monomials of total degree $n$, $f$ must be a constant polynomial. To find out what this
constant factor is, note that the term corresponding to the identity permutation in the Leibniz formula
is $z_2{z_3}^2{z_4}^3\cdots {z_n}^{n-1}$, and expanding
$$\Delta_n(z_1,\ldots,z_n) = (z_2-z_1)(z_3-z_2)(z_3-z_1)(z_4-z_3)\cdots(z_n-z_{1}),$$
a moment's scrutiny reveals that this term is also $z_2{z_3}^2{z_4}^3\cdots {z_n}^{n-1}$, and hence
$f$ must equal $1$, which is what we needed.\slug
\newcount\vandermonde
\vandermonde=\thmcount
\proclaim Lemma \advthm. Let $n_1,\ldots, n_k$ be positive integers and let $P\in \ZZ[z_1,\ldots,z_k]$
be the polynomial given by
$$ P(z_1,\ldots,z_n) = \sum_{\pi\in {\frak S}_k} \sgn(\pi) \prod_{i=1}^k {z_i}^{n_{\pi(i)}}.$$
Then we may factor $P = \Delta_k Q$, where $Q\in \ZZ[z_1,\ldots,z_k]$ is such that
$$Q(1,1,\ldots,1) = \Delta_k(n_1, \ldots, n_k) / \Delta_k(1,\ldots,k).$$
\proof By the Leibniz formula, $P(z_1,\ldots,z_n)$ is the determinant of
the $k\times k$ matrix whose entry in the $i$th row and $j$th column is $z_j^{n_i}$. As in the previous
proof, $P$ is divisible by $z_j-z_i$ for all $ip+1$. Consider the set
$$S = \{(A', B') : A'\subseteq A, B'\subseteq B, |A|+|B| = p+1\}.$$
This set is finite, so let us index its elements $(A_1,B_1),\ldots, (A_s, B_s)$. From
the previous paragraph, there exist functions $f_1,\ldots,f_s$ such that for all $1\le i\le s$,
$\supp(f_i) = A_i$ and $\supp(\hat{f_i}) = B_i$. Now let
$$f = \lambda_1 f_1 + \cdots \lambda_s f_s$$
for some scalars $\lambda_i\in \CC$ to be chosen later. It is clear that $\supp(f) \subseteq A$
and, since the Fourier transform is linear, we also have
$\supp(\hat f) \subseteq B$. This is true regardless of our choices for the $\lambda_i$. Now we must prove
that we can pick the $\lambda_i$ so that $A\subseteq \supp(f)$ and $B\subseteq \supp(\hat f)$. For
$x\in A$, let
$$ V_x = \Bigl\{ (\lambda_1,\ldots,\lambda_s) \in \CC^s : \sum_{i=1}^s \lambda_i f_i(x) = 0 \Bigr\}.$$
This is a subspace of codimension $1$ in $\CC^s$, since we have $s$ degrees of freedom and one nontrivial
linear constraint. Similarly, for all $x\in B$, let
$$ W_x = \Bigl\{ (\lambda_1,\ldots,\lambda_s) \in \CC^s : \sum_{i=1}^s \lambda_i \hat{f_i}(x) = 0 \Bigr\}.$$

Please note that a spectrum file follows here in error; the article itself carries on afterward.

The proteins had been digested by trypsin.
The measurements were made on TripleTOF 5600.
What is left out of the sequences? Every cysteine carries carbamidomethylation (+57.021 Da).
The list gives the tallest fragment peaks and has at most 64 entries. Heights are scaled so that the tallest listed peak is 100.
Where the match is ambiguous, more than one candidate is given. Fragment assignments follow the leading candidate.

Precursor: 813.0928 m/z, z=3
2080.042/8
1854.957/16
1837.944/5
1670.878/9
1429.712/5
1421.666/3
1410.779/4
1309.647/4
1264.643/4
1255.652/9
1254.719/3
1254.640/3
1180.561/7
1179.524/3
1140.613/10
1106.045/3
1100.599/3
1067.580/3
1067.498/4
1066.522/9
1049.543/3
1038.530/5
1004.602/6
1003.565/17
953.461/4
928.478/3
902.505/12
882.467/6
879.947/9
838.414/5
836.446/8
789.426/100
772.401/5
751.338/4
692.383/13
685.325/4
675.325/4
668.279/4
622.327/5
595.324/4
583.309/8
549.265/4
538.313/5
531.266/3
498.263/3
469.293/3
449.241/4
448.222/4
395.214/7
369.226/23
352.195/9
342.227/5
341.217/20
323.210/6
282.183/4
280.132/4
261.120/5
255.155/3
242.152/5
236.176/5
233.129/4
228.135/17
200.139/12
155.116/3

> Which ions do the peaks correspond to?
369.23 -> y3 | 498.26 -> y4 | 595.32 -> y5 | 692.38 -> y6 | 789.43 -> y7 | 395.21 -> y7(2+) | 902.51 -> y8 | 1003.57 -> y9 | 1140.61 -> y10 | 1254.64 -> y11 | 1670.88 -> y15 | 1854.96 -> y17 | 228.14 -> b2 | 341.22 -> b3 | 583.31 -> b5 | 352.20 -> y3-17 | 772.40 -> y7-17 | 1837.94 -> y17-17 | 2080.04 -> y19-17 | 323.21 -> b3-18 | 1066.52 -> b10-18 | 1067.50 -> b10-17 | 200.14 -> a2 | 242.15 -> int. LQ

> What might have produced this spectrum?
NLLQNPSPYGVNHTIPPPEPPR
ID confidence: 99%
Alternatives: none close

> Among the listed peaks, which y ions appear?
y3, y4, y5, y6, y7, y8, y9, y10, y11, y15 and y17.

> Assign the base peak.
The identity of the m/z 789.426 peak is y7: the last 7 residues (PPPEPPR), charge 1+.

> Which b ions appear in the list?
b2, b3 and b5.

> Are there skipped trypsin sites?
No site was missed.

Now
$$\bigcup_{x\in A} V_x \cup \bigcup_{x\in B} W_x$$
is a finite union of subspaces of codimension $1$. Thus its complement is nonempty and we can choose
$\lambda_1,\ldots,\lambda_s$ such that the resulting $f$ has $f(x) \ne 0$ for all $x\in A$
and ${\hat f}(x)\ne 0$ for all $x\in B$. This completes the proof.\slug
\advsect The Cauchy--Davenport theorem
We now use Tao's uncertainty principle for cyclic groups of prime order to prove the Cauchy--Davenport theorem.
First, we need to define the {\it convolution} of two functions $f,g:Z \to \CC$. This is denoted $f * g$
and given by
$$ (f*g)(x) = \ex_{y+z = x} f(y)g(z).$$
The following easy theorem describes the nice behaviour of convolutions under Fourier transform.
\parenproclaim Theorem C (Convolution law). Let $Z$ be a finite abelian group and $f,g: Z\to \CC$.
For all $\chi\in \hat Z$, we have $\hat{f * g} (\chi) = \hat f(\chi)\hat g(\chi)$.
\proof We expand
$$\hat{f*g}(\chi) = \ex_{x\in Z} (f*g)(x)\bar{\chi(x)} = \ex_{x\in Z} \ex_{y+z=x} f(y)g(z)\bar{\chi(y)\chi(z)}.$$
But note that $x$ does not appear anywhere in the summand, so we can rewrite this as an expectation over
{\it all} $y$ and $z$ (their sum must equal $x$ for some $x\in Z$). So
$$\hat{f*g}(\chi) = \ex_{y\in Z}\ex_{z\in Z} f(y)\bar{\chi(y)} g(z)\bar{\chi(z)}
=\hat f(\chi)\hat g(\chi),$$
which is what we wanted.\slug
Now let $Z$ be a finite abelian group and let $A$ and $B$ be subsets of $Z$. We define the {\it sumset}
$A+B$ to be the set of all sums $a+b$ where $a\in A$ and $b\in B$. This is related to the
convolution operation above, since if $\supp (f) = A$
and $\supp (g) = B$, then $\supp(f*g)\subseteq A+B$. Also notice that the convolution law gives
$\supp\bigl(\hat{f*g}\bigr) = \supp(\hat f)\cap \supp(\hat g)$.
\parenproclaim Theorem {\advthm} (Cauchy--Davenport theorem). Let $A$ and $B$ be nonempty subsets of
$\ZZ_p$. Then we have
$$|A+B| \ge \min\bigl( |A|+|B| - 1, p\bigr).$$
\proof Since $A$ is nonempty, we can build a nonempty set $X\subseteq \ZZ_p$ with $p+1-|A|$ elements, so that
$\ZZ_p \setminus X$ has $|A|-1$ elements. Then since $B$ is nonempty, if $|X|+1 > |B|$, then
we can pick $Y'\subseteq X$ with $|X|+1-|B|$ elements, and let $Y = Y' \cup (\ZZ_p \setminus X)$, so that
$$|Y| = p+1 - |A| +1 -|B| + |A|-1 = p+1-|B|.$$
If instead $|X| + 1 \le |B|$, then we let $Y'$ be any singleton subset of $X$ and
since $p-|X| \ge p+1-|B|$ we can find a subset $Y''$ of
$\ZZ_p\setminus X$ of size $p-|B|$. Letting $Y = Y' \cup Y''$, we also have $|Y| = p+1-|B|$ in this case,
and in both cases we have
$$|X\cap Y| = \max\bigl(|X|+1-|B|, 1\bigr) = \max\bigl( |X|+|Y|-p, 1\bigr).$$
Now since $|A|+|X| = |B|+|Y| = p+1$, by Tao's uncertainty principle we can find $f : \ZZ_p\to \CC$ with
$\supp(f) = A$ and $\supp(\hat f) = X$, as well as $g:\ZZ_p\to \CC$ with
$\supp(g) = B$ and $\supp(\hat g) = Y$. As we saw before, the convolution $f*g$ has support contained in $A+B$ and
the support of its Fourier transform equals $X\cap Y$. By the other direction of Tao's uncertainty principle,
we must have
$$|A+B|+|X\cap Y| \ge |\supp(f*g)| + \bigl|\supp\bigl( \hat{f*g}\bigr)\bigr| \ge p+1.$$
But since $|X|+|Y|-p = p+2-|A|-|B|$,
$$|A+B| \ge p+1 - \max\bigl( |X|+|Y|-1, 1\bigr) = \min(|A|+|B|-1, p),$$
exactly what we wanted to show.\slug
\section References
\bye